Men’s memories worse than women’s, especially after 60

According to a recent study from the Mayo Clinic, women may have an advantage over men when it comes to retaining their memories in old age. The study found that as men age, their brains shrink more than women's in areas associated with memory, reducing their ability to retain information.

Led by the Mayo Clinic's Dr. Clifford Jack, the study looked at 1,246 people with no cognitive disabilities between the ages of 30 and 95. Both sexes started to see their memories decline at around age 30, but by 40, men's memories began to go downhill much faster than women's. After age 60, there were clear differences in the average size of the hippocampus between men and women, with men's becoming much smaller. 

According to the researchers, much of this difference may be due to the protective effect of estrogen on the body. The hormone is able to reduce the risk of hypertension and heart disease in pre-menopausal women, so researchers think it may be able to protect the areas of the brain that shrink in men as well.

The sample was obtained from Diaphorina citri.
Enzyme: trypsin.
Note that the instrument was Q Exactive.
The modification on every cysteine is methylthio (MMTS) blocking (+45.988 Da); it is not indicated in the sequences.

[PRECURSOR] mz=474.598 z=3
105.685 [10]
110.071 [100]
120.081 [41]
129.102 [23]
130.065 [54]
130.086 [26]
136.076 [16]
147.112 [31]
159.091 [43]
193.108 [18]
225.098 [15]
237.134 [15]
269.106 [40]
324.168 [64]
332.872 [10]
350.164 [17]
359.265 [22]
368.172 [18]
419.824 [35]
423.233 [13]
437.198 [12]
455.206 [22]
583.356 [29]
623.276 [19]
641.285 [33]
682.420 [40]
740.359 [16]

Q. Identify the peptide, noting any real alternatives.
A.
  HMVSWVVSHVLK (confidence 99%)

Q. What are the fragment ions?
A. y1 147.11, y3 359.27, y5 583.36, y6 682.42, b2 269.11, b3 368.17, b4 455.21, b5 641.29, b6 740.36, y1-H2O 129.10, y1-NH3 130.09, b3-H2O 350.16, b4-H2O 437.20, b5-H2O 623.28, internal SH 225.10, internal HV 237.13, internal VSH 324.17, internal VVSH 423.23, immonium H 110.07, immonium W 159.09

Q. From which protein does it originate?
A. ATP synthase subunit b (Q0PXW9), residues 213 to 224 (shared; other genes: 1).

"Men can't do anything about the absence of the protective effect of estrogen. And while it goes away for some women by 50, if a woman has had a lifetime of protective advantage, there's still quite a residual effect for a number of years past that," Jack told CNN.

However, the study also showed that this ordinary brain shrinkage was not linked to a higher risk of Alzheimer's or dementia, for which women are at a higher risk than men. 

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